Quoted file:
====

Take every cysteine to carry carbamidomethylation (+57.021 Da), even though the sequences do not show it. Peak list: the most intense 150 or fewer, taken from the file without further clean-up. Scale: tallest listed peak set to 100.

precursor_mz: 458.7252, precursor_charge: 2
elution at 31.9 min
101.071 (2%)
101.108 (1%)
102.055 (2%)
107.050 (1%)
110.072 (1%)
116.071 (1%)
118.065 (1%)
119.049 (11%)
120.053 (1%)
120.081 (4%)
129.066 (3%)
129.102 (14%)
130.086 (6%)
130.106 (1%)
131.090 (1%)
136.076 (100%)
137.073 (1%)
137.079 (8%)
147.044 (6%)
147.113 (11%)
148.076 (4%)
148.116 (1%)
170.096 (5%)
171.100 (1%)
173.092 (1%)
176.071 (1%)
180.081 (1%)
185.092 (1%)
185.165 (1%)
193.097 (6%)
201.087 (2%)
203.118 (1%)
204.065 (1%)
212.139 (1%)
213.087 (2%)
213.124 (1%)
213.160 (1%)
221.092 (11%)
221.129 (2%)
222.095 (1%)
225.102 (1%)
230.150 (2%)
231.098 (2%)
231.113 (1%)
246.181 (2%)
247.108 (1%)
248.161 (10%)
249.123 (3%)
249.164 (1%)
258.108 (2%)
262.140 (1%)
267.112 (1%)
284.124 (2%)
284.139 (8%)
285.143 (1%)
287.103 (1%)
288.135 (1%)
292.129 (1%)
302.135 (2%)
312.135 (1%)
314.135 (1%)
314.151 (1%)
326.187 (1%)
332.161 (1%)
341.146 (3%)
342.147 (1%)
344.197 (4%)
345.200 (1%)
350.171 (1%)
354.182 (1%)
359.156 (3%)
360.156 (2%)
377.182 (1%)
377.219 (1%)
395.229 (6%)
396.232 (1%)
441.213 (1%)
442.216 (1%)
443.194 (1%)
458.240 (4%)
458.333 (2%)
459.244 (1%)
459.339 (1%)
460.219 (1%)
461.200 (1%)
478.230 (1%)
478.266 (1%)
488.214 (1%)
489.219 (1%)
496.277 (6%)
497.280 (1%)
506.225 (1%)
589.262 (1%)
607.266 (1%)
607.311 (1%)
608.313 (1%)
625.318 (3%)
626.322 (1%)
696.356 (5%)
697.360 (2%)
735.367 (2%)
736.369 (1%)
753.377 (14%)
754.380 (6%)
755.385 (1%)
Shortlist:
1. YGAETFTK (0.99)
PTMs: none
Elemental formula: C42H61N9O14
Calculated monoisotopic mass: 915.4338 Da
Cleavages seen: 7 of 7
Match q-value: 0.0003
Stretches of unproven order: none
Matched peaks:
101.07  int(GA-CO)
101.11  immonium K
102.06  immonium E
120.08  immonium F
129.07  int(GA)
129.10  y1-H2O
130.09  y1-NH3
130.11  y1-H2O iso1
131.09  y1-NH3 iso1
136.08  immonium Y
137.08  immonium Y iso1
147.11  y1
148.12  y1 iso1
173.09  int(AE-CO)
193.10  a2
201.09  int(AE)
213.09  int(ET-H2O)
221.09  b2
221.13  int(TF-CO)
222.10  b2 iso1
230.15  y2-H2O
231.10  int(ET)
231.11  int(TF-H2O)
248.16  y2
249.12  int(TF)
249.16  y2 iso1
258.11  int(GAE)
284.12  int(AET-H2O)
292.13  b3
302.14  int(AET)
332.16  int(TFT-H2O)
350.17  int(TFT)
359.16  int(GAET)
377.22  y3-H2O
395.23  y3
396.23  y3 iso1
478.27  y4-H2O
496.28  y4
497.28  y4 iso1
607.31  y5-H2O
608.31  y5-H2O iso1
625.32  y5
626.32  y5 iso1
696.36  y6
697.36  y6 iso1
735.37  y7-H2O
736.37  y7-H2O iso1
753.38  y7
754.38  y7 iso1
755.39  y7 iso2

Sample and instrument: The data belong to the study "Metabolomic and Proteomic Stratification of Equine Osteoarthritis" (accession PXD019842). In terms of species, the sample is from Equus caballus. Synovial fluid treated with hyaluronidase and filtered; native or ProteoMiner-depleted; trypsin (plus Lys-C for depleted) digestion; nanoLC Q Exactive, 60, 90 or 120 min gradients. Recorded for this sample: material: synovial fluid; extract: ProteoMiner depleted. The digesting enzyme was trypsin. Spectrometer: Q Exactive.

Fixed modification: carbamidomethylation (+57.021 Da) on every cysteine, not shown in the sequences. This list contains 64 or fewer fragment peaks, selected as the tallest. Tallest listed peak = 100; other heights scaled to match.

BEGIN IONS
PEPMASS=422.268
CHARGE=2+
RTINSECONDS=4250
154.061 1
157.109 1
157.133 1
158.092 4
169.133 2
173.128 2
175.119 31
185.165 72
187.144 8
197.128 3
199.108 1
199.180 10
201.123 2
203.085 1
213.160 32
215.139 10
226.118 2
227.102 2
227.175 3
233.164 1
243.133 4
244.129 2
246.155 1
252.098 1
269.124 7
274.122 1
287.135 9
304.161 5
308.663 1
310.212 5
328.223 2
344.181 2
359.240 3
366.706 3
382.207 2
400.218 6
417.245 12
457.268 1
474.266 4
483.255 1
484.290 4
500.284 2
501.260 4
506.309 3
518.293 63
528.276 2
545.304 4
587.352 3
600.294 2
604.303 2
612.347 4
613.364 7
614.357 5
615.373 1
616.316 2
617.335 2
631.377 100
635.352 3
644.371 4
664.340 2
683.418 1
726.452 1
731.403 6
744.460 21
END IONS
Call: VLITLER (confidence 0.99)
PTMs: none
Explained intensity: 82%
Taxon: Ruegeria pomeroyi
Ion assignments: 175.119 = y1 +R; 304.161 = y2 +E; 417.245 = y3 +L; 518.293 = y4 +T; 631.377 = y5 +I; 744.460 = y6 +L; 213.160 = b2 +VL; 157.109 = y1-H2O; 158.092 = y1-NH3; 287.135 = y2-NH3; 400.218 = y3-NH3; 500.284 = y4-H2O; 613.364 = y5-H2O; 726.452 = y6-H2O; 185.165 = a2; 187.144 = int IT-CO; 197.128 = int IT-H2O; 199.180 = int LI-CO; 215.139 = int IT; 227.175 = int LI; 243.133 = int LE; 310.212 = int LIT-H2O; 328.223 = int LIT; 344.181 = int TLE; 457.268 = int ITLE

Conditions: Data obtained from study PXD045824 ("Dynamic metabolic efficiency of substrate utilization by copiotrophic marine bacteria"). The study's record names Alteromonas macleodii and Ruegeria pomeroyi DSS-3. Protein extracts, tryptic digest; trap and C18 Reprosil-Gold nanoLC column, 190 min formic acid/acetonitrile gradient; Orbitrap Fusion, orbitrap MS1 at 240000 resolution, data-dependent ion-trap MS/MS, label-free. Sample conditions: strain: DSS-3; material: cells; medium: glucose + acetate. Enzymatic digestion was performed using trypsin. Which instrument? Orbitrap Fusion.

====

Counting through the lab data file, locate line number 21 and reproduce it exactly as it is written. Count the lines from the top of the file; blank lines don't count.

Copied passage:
137.079 (8%)